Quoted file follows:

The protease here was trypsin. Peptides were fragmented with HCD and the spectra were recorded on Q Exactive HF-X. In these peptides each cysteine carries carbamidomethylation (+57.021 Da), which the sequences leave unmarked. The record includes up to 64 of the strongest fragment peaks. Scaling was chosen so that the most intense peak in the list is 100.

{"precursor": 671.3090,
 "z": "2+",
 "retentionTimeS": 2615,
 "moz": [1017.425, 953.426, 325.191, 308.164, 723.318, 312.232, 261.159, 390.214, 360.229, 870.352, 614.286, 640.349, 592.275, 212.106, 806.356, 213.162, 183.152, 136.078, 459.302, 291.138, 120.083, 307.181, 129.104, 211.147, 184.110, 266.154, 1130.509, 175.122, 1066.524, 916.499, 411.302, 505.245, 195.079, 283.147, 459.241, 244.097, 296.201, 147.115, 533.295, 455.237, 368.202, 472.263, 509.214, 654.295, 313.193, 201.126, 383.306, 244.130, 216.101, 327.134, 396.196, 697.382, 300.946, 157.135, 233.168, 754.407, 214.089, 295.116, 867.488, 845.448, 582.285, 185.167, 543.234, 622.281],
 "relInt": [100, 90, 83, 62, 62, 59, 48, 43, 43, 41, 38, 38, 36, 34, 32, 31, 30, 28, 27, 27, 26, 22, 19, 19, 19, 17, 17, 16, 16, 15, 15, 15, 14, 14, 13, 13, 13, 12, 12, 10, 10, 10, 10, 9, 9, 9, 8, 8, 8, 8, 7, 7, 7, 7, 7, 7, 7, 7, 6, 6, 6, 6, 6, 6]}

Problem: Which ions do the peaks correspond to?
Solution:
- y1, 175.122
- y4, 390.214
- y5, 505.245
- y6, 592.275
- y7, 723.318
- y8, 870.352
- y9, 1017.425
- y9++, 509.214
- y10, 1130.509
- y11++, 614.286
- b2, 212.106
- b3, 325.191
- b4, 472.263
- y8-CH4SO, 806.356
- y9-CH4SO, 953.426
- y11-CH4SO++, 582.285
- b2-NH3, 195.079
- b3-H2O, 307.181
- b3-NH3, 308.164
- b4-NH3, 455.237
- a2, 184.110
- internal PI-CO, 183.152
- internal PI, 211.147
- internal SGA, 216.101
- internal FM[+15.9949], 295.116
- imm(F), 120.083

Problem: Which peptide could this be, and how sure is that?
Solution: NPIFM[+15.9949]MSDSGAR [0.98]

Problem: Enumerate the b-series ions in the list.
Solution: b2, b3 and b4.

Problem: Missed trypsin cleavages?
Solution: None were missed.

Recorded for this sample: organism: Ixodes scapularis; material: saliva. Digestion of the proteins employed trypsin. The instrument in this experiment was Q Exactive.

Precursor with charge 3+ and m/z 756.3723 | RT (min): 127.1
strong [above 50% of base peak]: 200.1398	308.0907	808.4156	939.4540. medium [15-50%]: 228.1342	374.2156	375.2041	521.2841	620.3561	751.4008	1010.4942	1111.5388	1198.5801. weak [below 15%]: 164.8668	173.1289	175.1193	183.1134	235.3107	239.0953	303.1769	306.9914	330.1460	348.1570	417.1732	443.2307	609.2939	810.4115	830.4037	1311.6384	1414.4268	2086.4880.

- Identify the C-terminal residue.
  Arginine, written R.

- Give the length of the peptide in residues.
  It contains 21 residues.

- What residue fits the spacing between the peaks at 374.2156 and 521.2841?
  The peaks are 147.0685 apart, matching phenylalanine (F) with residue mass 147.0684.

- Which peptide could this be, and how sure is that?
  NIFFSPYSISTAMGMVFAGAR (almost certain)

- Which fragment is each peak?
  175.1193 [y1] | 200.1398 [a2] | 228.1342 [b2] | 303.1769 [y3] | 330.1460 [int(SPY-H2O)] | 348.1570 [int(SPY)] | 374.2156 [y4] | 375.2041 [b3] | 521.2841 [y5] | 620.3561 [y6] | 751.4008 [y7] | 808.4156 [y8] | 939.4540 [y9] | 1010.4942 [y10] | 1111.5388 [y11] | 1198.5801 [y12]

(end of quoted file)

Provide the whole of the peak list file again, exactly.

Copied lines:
The protease here was trypsin. Peptides were fragmented with HCD and the spectra were recorded on Q Exactive HF-X. In these peptides each cysteine carries carbamidomethylation (+57.021 Da), which the sequences leave unmarked. The record includes up to 64 of the strongest fragment peaks. Scaling was chosen so that the most intense peak in the list is 100.

{"precursor": 671.3090,
 "z": "2+",
 "retentionTimeS": 2615,
 "moz": [1017.425, 953.426, 325.191, 308.164, 723.318, 312.232, 261.159, 390.214, 360.229, 870.352, 614.286, 640.349, 592.275, 212.106, 806.356, 213.162, 183.152, 136.078, 459.302, 291.138, 120.083, 307.181, 129.104, 211.147, 184.110, 266.154, 1130.509, 175.122, 1066.524, 916.499, 411.302, 505.245, 195.079, 283.147, 459.241, 244.097, 296.201, 147.115, 533.295, 455.237, 368.202, 472.263, 509.214, 654.295, 313.193, 201.126, 383.306, 244.130, 216.101, 327.134, 396.196, 697.382, 300.946, 157.135, 233.168, 754.407, 214.089, 295.116, 867.488, 845.448, 582.285, 185.167, 543.234, 622.281],
 "relInt": [100, 90, 83, 62, 62, 59, 48, 43, 43, 41, 38, 38, 36, 34, 32, 31, 30, 28, 27, 27, 26, 22, 19, 19, 19, 17, 17, 16, 16, 15, 15, 15, 14, 14, 13, 13, 13, 12, 12, 10, 10, 10, 10, 9, 9, 9, 8, 8, 8, 8, 7, 7, 7, 7, 7, 7, 7, 7, 6, 6, 6, 6, 6, 6]}

Problem: Which ions do the peaks correspond to?
Solution:
- y1, 175.122
- y4, 390.214
- y5, 505.245
- y6, 592.275
- y7, 723.318
- y8, 870.352
- y9, 1017.425
- y9++, 509.214
- y10, 1130.509
- y11++, 614.286
- b2, 212.106
- b3, 325.191
- b4, 472.263
- y8-CH4SO, 806.356
- y9-CH4SO, 953.426
- y11-CH4SO++, 582.285
- b2-NH3, 195.079
- b3-H2O, 307.181
- b3-NH3, 308.164
- b4-NH3, 455.237
- a2, 184.110
- internal PI-CO, 183.152
- internal PI, 211.147
- internal SGA, 216.101
- internal FM[+15.9949], 295.116
- imm(F), 120.083

Problem: Which peptide could this be, and how sure is that?
Solution: NPIFM[+15.9949]MSDSGAR [0.98]

Problem: Enumerate the b-series ions in the list.
Solution: b2, b3 and b4.

Problem: Missed trypsin cleavages?
Solution: None were missed.

Recorded for this sample: organism: Ixodes scapularis; material: saliva. Digestion of the proteins employed trypsin. The instrument in this experiment was Q Exactive.

Precursor with charge 3+ and m/z 756.3723 | RT (min): 127.1
strong [above 50% of base peak]: 200.1398	308.0907	808.4156	939.4540. medium [15-50%]: 228.1342	374.2156	375.2041	521.2841	620.3561	751.4008	1010.4942	1111.5388	1198.5801. weak [below 15%]: 164.8668	173.1289	175.1193	183.1134	235.3107	239.0953	303.1769	306.9914	330.1460	348.1570	417.1732	443.2307	609.2939	810.4115	830.4037	1311.6384	1414.4268	2086.4880.

- Identify the C-terminal residue.
  Arginine, written R.

- Give the length of the peptide in residues.
  It contains 21 residues.

- What residue fits the spacing between the peaks at 374.2156 and 521.2841?
  The peaks are 147.0685 apart, matching phenylalanine (F) with residue mass 147.0684.

- Which peptide could this be, and how sure is that?
  NIFFSPYSISTAMGMVFAGAR (almost certain)

- Which fragment is each peak?
  175.1193 [y1] | 200.1398 [a2] | 228.1342 [b2] | 303.1769 [y3] | 330.1460 [int(SPY-H2O)] | 348.1570 [int(SPY)] | 374.2156 [y4] | 375.2041 [b3] | 521.2841 [y5] | 620.3561 [y6] | 751.4008 [y7] | 808.4156 [y8] | 939.4540 [y9] | 1010.4942 [y10] | 1111.5388 [y11] | 1198.5801 [y12]